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Dot versus double-colon - Ruby

OK, I've been thinking (always dangerous after 11 pm). Class-level entities can be accessed via a double-colon. No big mystery: File::open(...) File::SEPARATOR Happily, a class method can also be accessed via a dot: File.open(...) But a constant can't: File.SEPARATOR # syntax error First, why is it this way? Personally, I don't like the :: anyway, as it reminds me of C++. By the way, for those who are wondering, this *is* possible: class File def self.SEPARATOR File::SEPARATOR end end File.SEPARATOR # "/" Even though it looks almost like recursion. Hmm, that raises the question of why/how this works. And another ...

  1. #1

    Default Dot versus double-colon

    OK, I've been thinking (always dangerous after 11 pm).

    Class-level entities can be accessed via a double-colon.
    No big mystery:

    File::open(...)
    File::SEPARATOR

    Happily, a class method can also be accessed via a dot:

    File.open(...)

    But a constant can't:

    File.SEPARATOR # syntax error

    First, why is it this way?

    Personally, I don't like the :: anyway, as it reminds me
    of C++.

    By the way, for those who are wondering, this *is* possible:

    class File
    def self.SEPARATOR
    File::SEPARATOR
    end
    end

    File.SEPARATOR # "/"

    Even though it looks almost like recursion. Hmm, that raises
    the question of why/how this works.

    And another issue is: One *could* write a little module that,
    when included in a class, exposed all the class's constants in
    this way. Within five minutes I had it "almost" working. I'll
    bet someone in another timezone or with more caffeine could
    have it working in three. Anyone?

    Hal


    Hal Fulton Guest

  2. #2

    Default Re: Dot versus double-colon

    Hal Fulton wrote:
    > Even though it looks almost like recursion. Hmm, that raises
    > the question of why/how this works.
    >
    > And another issue is: One *could* write a little module that,
    > when included in a class, exposed all the class's constants in
    > this way. Within five minutes I had it "almost" working. I'll
    > bet someone in another timezone or with more caffeine could
    > have it working in three. Anyone?
    >
    > Hal

    module Dot
    def Dot.append_features( mod )
    mod.constants.each{|c| mod.class_eval( "def self.#{c}() #{mod}::#{c}
    end" ) }
    end
    end

    Hmm....you're right, it is late and this isn't well tested.

    Michael




    Michael Garriss Guest

  3. #3

    Default Re: Dot versus double-colon

    Michael Garriss wrote:
    > Hal Fulton wrote:
    >
    >> Even though it looks almost like recursion. Hmm, that raises
    >> the question of why/how this works.
    >>
    >> And another issue is: One *could* write a little module that,
    >> when included in a class, exposed all the class's constants in
    >> this way. Within five minutes I had it "almost" working. I'll
    >> bet someone in another timezone or with more caffeine could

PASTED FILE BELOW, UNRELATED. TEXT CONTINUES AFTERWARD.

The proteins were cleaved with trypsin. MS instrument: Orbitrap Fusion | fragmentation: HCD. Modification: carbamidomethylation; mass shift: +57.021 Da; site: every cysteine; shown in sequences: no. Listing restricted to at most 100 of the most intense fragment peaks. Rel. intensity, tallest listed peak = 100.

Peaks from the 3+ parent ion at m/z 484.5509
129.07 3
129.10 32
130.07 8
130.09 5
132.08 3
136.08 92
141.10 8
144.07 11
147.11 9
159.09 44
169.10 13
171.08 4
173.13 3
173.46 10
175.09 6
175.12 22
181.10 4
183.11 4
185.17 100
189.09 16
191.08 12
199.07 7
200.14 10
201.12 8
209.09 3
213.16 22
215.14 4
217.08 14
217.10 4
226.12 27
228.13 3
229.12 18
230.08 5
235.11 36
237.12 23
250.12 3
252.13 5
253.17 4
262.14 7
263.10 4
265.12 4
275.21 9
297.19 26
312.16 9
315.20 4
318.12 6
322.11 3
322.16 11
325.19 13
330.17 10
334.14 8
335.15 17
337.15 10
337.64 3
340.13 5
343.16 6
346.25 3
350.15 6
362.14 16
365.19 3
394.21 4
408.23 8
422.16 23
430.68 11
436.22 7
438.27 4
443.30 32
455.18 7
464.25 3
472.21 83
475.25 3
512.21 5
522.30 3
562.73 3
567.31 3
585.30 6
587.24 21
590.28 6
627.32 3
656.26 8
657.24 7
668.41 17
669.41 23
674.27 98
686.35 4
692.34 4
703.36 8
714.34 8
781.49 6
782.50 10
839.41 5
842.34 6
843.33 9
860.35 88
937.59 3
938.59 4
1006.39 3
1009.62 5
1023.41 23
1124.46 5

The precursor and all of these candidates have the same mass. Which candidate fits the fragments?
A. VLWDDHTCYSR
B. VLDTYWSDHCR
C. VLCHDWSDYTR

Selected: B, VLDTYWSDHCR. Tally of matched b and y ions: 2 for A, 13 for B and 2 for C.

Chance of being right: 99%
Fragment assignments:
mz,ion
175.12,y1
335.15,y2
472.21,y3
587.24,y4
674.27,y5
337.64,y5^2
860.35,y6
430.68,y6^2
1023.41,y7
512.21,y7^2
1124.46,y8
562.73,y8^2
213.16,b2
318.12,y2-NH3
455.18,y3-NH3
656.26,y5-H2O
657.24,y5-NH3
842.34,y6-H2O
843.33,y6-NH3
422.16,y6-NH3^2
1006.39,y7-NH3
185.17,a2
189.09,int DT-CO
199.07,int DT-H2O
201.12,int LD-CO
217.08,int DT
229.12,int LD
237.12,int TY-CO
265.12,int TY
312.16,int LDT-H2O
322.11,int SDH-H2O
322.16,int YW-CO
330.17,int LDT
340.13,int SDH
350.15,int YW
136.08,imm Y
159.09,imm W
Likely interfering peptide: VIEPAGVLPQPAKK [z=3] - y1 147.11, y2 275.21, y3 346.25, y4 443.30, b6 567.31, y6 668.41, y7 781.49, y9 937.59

>> have it working in three. Anyone?
    >>
    >> Hal
    >
    >
    >
    > module Dot
    > def Dot.append_features( mod )
    > mod.constants.each{|c| mod.class_eval( "def self.#{c}()
    > #{mod}::#{c} end" ) }
    > end
    > end
    >
    Has to be included after all consts are defined......working on that......


    Michael Garriss Guest

  4. #4

    Default Re: Dot versus double-colon

    Michael Garriss wrote:
    > Michael Garriss wrote:
    >
    >> Hal Fulton wrote:
    >>
    >>> Even though it looks almost like recursion. Hmm, that raises
    >>> the question of why/how this works.
    >>>
    >>> And another issue is: One *could* write a little module that,
    >>> when included in a class, exposed all the class's constants in
    >>> this way. Within five minutes I had it "almost" working. I'll
    >>> bet someone in another timezone or with more caffeine could
    >>> have it working in three. Anyone?
    >>>
    >>> Hal
    >>
    >>
    >>
    >>
    >> module Dot
    >> def Dot.append_features( mod )
    >> mod.constants.each{|c| mod.class_eval( "def self.#{c}()
    >> #{mod}::#{c} end" ) }
    >> end
    >> end
    >>
    >
    > Has to be included after all consts are defined......working on that......
    constant_added might help. and fyi, I was trying to use
    define_method rather than eval'ing a string. wonder if
    the techniques are interchangeable?

    I'll worry about it in the morning.

    Hal


    Hal Fulton Guest

  5. #5

    Default Re: Dot versus double-colon

    Hal Fulton wrote:
    > Michael Garriss wrote:
    >
    >> Michael Garriss wrote:
    >>
    >>> Hal Fulton wrote:
    >>>
    >>>> Even though it looks almost like recursion. Hmm, that raises
    >>>> the question of why/how this works.
    >>>>
    >>>> And another issue is: One *could* write a little module that,
    >>>> when included in a class, exposed all the class's constants in
    >>>> this way. Within five minutes I had it "almost" working. I'll
    >>>> bet someone in another timezone or with more caffeine could
    >>>> have it working in three. Anyone?
    >>>>
    >>>> Hal
    >>>
    >>>
    >>>
    >>>
    >>>
    >>> module Dot
    >>> def Dot.append_features( mod )
    >>> mod.constants.each{|c| mod.class_eval( "def self.#{c}()
    >>> #{mod}::#{c} end" ) }
    >>> end
    >>> end
    >>>
    >>
    >> Has to be included after all consts are defined......working on
    >> that......
    >
    >
    > constant_added might help. and fyi, I was trying to use
    > define_method rather than eval'ing a string. wonder if
    > the techniques are interchangeable?
    >
    Not sure. For some reason I never use #define_method. I tend to get a